sample mean. First, the concept of a population is introduced.
Next, successive samples are selected from the population and
each sample histogram is shown on the same screen as the
population distribution. After the third sample has been drawn,
another histogram is added to the screen showing, cumulatively,
the histogram of the sample means from all of the samples
selected during the experiment. The scaling of the third
histogram can be based on either the original scale of the data
or on a scale related to the standard error of the mean. After
the sampling experiment is finished, the implications of the
central limit theorem are mentioned.
Confidence intervals for a population mean are presented in the second
demonstration. The proper interpretation of the confidence probability is
shown through repeated sampling.
Several measures related to linear correlation are presented in
the third demonstration, which shows a variety of linear and
nonlinear scatterplots. The concepts presented include the
correlation coefficient (r), rsquared, residual variance, and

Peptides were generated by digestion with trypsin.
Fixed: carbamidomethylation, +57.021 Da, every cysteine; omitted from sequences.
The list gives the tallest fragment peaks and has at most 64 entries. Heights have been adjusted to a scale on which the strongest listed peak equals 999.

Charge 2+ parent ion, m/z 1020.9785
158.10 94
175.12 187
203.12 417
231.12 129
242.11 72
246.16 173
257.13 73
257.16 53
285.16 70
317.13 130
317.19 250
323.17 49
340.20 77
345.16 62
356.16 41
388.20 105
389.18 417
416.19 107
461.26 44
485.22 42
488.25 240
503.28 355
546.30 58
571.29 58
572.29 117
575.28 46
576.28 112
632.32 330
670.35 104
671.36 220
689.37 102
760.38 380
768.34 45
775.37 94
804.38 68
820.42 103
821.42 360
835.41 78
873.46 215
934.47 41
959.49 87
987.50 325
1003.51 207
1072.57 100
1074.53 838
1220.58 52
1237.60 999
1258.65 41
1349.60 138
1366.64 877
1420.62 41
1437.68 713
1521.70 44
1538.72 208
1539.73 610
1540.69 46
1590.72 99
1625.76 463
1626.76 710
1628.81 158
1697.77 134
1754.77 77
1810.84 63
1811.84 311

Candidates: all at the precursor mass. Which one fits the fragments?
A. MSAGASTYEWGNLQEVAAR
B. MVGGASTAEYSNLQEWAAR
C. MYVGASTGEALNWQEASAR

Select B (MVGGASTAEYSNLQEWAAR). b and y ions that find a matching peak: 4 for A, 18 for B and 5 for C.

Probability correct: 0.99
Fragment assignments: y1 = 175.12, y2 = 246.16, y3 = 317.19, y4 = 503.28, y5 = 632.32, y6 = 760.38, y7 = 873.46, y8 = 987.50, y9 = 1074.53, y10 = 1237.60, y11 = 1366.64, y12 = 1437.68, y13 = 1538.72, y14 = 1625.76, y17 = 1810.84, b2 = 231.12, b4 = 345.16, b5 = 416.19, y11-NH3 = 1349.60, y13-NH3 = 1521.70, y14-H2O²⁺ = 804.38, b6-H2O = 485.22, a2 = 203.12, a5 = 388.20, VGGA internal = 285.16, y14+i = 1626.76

nonlinear relationships.
The regression demonstration focuses on inferences for the slope
parameter. The sampling distribution of the tstatistic for the
slope parameter is presented during the sampling experiment. The
utility of the tdistribution for hypothesis testing is discussed
after the sampling experiment.
The confidence band demonstration reinforces the meaning of a
parameter, an estimator, and a confidence interval. The
demonstration makes it clear that the population regression line
is a population characteristic about which inference is made.
For many students, the concept of a parameter becomes more
meaningful when the ``parameter'' is represented graphically as a whole line
instead of as a numerical value. The graphic image of a confidence band
capturing the population regression line clarifies the purpose of a confidence
interval for the student.
The prediction band demonstration emphasizes that statistical
tools can also be used to make probabilistic statements about
the subjects in a population. The meaning of the probability
associated with a prediction band is shown by graphically
demonstrating the fraction of the population values captured by
the bands.
The regression review demonstration encompasses the ideas
presented in the basic regression demonstration, the confidence
band demonstration, and the prediction band demonstration. This
demonstration allows simultaneous displays of both confidence and
prediction bands.
Options for hardware control:
The first main menu choice, called ``Look Here First'', leads to a secondary